Tribute to Prof. Song June-ho
Last week I wrote a tribute to the memory of professor Ed Wagner and I wrote of his contribution to Korean Studies and particularly his use of jokbo (genealogies) in his research. Today, I must write a tribute to his colleague and collaborator in Korean historical research, Song June-ho.
Song was a professor at at Jeonbuk National University in Jeonju and for a while after he retired, he had an honorary position at Wonkwang University in Iksan. Like Wagner, Song was a specialist in the social history of the 13921910 Joseon Kingdom, and in jokbo, and he worked with Wagner on creating a master index of the 14,607 men who passed the highest civil service exam, the munkwa. And like Wagner, Song knew the historical value of the documents known as jokbo.
Both knew that the popular views of jokbo as “compromised,” “inaccurate” “falsified” were not a correct interpretation of the documents. He knew this because he used a jokbo like any other historical document — data therefrom had to be cross-checked and verified. He used the jokbo really not as a primary resource, but as a secondary resource to supplement the study of the munkwa — the primary focus of the two professors.
There are several kinds of documents a historian of Joseon will use. There is the sillok (the Royal Annals of the Dynasty — the Joseon Wangjo Sillok), munjip (collections of writings of prominent scholar-officials), pangmok (rosters of those who passed exams in any given year), jokbo (published lineage genealogies) and an array of other government- and privately produced documents.
There are two main factors that counter those who say jokbo are inaccurate and not to be used: 1) The falsifications, mainly purchasing entrance into a genealogy, are a product of the 20th century. If there were false entries in a jokbo, they were only alleged to have happened with modernization in the 20th century. Therefore, documents produced in the 19th century and earlier are prima facia free from falsification. And 2) Facts drawn from a jokbo can be verified and cross-checked in other documents.
The majority of scholars before Song’s time ignored jokbo as a resource — citing the exaggerated claims of “buy-ins” and other fraudulent action.
And thus the majority of historians missed a great opportunity to enrich their writings by examining the kinds of marriage ties and kinship ties that bind people together. Song’s diligence in cross-checking data from jokbo with other historical sources proved the validity of using jokbo as a historical source document.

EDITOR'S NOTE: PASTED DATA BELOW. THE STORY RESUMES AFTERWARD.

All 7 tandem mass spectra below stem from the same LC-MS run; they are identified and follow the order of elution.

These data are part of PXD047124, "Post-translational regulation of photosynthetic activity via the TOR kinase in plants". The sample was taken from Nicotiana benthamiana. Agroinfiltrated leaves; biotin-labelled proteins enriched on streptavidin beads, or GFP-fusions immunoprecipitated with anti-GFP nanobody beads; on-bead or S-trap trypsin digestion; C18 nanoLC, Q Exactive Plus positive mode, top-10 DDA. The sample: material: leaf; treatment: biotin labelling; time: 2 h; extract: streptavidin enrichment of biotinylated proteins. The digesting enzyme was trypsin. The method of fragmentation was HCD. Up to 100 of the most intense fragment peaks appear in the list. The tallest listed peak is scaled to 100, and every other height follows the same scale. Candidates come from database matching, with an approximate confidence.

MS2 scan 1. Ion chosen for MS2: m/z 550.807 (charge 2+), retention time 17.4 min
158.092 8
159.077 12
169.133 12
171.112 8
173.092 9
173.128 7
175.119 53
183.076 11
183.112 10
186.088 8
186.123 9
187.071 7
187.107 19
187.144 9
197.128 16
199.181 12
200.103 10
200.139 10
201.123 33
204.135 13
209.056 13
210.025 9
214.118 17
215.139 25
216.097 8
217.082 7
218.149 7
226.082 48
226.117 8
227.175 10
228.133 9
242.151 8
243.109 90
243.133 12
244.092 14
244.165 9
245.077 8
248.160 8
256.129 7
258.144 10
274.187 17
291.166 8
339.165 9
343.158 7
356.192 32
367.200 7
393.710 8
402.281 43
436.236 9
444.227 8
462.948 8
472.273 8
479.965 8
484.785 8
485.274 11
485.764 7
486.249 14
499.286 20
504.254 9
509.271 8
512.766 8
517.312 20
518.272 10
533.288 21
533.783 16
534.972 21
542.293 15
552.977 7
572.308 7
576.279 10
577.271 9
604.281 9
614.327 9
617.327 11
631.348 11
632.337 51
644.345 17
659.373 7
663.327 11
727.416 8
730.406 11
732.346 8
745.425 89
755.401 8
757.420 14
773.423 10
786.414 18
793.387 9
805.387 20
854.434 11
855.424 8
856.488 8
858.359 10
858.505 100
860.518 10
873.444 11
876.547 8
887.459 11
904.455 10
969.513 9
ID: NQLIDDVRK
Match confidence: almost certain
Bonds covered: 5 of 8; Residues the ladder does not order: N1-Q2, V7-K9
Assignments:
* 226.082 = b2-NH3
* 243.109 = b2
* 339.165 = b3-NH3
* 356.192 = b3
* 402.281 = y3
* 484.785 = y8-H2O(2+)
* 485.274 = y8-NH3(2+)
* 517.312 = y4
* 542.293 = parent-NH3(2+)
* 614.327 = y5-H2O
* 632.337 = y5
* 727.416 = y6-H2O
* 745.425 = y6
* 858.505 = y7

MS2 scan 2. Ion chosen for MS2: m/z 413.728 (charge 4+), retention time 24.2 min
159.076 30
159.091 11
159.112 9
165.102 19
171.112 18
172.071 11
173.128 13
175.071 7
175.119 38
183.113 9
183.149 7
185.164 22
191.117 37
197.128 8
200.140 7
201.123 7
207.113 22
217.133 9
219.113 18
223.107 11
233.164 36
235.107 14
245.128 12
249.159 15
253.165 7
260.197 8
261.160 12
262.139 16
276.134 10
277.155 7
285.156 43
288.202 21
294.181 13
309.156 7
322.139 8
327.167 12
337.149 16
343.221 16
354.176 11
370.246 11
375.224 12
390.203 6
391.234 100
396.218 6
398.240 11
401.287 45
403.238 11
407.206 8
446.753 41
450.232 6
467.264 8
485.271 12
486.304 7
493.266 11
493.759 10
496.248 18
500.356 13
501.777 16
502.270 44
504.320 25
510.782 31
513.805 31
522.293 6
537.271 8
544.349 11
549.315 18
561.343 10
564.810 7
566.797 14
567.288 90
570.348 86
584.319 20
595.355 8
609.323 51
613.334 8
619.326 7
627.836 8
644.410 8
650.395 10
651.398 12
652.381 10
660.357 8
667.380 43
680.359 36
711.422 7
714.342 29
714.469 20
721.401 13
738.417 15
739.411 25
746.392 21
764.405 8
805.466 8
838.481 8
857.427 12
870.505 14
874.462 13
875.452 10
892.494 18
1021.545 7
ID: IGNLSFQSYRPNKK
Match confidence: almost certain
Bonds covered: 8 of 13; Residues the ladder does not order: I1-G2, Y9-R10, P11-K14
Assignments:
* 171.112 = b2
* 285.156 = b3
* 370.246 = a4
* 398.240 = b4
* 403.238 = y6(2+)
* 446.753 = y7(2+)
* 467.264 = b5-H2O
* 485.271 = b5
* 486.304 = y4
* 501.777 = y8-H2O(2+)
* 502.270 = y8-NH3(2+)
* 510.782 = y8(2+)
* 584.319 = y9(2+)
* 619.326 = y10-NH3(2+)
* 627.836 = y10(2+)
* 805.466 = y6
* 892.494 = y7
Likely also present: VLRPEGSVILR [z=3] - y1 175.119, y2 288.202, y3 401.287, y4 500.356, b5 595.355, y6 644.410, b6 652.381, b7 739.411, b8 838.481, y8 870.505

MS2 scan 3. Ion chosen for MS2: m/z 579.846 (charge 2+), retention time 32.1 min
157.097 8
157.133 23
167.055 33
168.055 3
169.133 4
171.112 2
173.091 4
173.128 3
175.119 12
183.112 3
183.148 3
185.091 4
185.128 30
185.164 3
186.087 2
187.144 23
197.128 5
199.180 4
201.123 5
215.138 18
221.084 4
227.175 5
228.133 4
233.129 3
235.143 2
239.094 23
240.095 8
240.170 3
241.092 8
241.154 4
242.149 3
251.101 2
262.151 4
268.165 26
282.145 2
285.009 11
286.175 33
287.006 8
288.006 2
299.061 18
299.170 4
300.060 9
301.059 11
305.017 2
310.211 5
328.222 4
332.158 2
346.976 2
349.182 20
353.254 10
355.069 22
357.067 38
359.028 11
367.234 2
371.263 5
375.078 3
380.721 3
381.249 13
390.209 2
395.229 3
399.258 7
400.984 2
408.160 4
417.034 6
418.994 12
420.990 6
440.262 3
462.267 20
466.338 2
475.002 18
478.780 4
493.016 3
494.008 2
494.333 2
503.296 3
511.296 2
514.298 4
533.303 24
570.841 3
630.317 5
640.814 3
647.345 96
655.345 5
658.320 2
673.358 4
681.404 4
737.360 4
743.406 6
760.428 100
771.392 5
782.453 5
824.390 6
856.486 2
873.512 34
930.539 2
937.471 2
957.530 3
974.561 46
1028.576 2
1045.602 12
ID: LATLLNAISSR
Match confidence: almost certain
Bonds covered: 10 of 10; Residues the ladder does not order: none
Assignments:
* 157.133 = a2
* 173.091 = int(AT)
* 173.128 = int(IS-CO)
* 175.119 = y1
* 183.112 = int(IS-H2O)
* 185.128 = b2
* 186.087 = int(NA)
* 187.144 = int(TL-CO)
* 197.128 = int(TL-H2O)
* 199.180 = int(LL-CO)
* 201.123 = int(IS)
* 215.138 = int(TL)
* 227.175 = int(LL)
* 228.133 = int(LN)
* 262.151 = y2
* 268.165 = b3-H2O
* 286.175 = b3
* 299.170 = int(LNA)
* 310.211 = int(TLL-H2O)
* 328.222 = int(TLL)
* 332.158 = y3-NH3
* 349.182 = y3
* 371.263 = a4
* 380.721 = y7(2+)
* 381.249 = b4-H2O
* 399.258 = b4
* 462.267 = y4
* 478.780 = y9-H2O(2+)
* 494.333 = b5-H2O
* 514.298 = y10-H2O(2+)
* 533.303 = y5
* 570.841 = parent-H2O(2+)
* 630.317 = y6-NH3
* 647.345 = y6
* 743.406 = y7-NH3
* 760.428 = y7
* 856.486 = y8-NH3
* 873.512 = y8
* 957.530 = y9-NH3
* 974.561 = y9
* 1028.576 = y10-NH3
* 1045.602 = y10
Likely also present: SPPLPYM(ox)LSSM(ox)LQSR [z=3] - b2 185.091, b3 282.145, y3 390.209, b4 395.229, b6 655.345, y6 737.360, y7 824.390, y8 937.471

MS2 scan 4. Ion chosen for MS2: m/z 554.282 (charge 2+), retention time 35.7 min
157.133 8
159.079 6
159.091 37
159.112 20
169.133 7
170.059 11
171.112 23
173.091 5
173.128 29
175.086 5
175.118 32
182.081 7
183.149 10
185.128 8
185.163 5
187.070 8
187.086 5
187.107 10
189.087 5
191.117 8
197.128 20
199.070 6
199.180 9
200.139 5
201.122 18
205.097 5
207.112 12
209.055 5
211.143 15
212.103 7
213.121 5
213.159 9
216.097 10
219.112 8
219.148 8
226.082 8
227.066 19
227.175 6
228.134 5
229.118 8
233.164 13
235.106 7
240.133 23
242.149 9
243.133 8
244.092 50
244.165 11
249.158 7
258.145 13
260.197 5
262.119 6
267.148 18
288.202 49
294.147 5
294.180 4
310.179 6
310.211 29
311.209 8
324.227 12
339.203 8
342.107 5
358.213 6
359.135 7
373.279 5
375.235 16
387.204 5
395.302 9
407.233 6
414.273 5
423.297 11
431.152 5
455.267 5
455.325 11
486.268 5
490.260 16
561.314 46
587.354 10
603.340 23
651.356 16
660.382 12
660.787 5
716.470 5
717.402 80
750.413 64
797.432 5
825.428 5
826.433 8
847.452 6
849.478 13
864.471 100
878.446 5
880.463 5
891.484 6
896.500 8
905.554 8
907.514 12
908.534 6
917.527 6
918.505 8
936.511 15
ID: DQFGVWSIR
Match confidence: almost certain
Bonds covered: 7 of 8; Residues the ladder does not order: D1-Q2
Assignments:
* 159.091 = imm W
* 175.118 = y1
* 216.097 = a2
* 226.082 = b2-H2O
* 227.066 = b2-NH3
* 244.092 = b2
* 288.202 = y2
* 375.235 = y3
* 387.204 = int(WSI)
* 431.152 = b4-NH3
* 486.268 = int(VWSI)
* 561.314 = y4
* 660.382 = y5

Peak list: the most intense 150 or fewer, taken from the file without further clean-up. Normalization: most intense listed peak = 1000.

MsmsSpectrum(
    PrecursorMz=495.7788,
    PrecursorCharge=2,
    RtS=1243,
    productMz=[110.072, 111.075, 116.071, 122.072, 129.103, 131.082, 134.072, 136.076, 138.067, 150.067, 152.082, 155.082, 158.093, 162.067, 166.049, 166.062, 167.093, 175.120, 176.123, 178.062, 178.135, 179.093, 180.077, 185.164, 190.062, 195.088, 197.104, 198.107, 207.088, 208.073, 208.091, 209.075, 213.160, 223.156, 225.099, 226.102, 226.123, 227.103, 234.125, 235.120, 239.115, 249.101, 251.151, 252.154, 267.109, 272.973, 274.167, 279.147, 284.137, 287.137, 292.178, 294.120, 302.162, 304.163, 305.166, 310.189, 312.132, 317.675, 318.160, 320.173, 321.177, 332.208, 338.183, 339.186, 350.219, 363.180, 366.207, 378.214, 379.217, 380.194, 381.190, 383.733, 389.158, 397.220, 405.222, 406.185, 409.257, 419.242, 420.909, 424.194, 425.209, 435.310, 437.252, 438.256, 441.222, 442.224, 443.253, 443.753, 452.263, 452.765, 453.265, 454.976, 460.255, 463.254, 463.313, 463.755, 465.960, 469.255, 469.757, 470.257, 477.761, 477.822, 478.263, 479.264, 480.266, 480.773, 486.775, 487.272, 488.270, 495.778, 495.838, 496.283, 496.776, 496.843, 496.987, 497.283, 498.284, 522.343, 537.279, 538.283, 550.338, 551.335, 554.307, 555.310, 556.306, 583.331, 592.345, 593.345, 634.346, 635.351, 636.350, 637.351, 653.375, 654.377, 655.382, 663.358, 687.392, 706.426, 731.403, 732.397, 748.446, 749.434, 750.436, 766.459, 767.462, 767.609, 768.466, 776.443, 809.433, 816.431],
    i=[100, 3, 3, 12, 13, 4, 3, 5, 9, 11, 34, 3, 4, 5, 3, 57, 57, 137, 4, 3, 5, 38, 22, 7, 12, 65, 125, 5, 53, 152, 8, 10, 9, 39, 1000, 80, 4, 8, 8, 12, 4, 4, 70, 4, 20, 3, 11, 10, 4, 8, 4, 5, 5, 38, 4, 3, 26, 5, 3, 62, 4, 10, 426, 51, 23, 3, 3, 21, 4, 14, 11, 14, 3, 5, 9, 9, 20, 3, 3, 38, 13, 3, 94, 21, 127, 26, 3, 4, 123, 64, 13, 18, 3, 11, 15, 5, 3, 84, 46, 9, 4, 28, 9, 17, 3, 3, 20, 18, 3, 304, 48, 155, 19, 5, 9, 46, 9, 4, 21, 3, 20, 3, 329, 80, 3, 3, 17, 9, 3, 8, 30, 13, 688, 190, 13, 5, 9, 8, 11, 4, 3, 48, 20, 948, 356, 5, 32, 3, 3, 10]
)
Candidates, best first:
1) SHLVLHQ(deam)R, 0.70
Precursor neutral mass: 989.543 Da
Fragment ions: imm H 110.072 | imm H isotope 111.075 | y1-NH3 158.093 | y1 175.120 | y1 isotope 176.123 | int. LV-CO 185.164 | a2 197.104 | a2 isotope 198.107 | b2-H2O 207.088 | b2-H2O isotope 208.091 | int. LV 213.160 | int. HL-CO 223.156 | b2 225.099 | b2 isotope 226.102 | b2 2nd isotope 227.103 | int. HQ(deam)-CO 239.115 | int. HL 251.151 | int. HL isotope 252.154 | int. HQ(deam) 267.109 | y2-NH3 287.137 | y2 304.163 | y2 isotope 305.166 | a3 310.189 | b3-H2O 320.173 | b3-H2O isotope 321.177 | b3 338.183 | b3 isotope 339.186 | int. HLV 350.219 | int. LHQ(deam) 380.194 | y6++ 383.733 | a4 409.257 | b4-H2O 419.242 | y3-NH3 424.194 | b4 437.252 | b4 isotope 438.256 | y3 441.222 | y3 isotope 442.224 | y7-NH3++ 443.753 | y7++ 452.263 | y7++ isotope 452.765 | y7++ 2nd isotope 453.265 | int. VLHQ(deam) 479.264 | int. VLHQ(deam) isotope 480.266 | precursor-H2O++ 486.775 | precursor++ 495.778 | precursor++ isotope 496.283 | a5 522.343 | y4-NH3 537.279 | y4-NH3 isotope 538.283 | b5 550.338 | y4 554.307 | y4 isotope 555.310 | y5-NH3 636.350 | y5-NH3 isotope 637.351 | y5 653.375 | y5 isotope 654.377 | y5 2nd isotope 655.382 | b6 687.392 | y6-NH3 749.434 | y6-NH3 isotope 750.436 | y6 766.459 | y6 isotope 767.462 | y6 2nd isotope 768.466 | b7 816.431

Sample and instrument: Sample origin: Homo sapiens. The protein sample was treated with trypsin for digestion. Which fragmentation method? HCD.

The kinds of inaccuracies that Song found, and every document will contain inaccuracies — that doesn’t mean you throw out the whole category of document, which is what most historians did before Song and Wagner proved the documents were valuable and reliable — were of the nature of slight exaggeration. For example, a jokbo might say a man passed the munkwa exam. Well, that can be verified, and at times they found that a man had not passed the exam. But they found he had passed the sama exam, or the saengwon or jinsa exam. He had passed one of the lesser exams, and the jokbo simply said he passed the exam!
One of the most valuable insights into Korea history from the jokbo is that the jokbo serves as a kind of snapshot of society at that time, at the time of the person being recorded. And as such we see that early Joseon was very different from middle Joseon which was very different from late Joseon. Early Joseon was typically “bilateral,” meaning kinship on the mother’s and father’s sides was equally important.
In middle Joseon, things are in flux. And in late Joseon, 18th and 19th century, Korea saw the development of a thoroughly comprehensive patrilineal (male-dominated) system, called in Korean the “bugye” system. “Bu” means “father” and “gye” means “line” — reckoning of family and relationships from the perspective of the male line. Thus jokbo of the late Joseon and 20th century were documents of “men, related to men, through men” — the definition of a patrilineal system. In early Joseon, relatives from both sides of the family were recognized: sometimes called a cognatic system, and sometimes called a bilateral system, where descendants of daughters would also be recorded and children were recorded in birth order — not sons first and daughters last. Jokbo of each time period are snapshots of that period of time.
Thanks be to Song and Wagner and their innovative use of documents to reveal the true nature of Korean history. And that jokbo can play a valuable role in historical research and writing.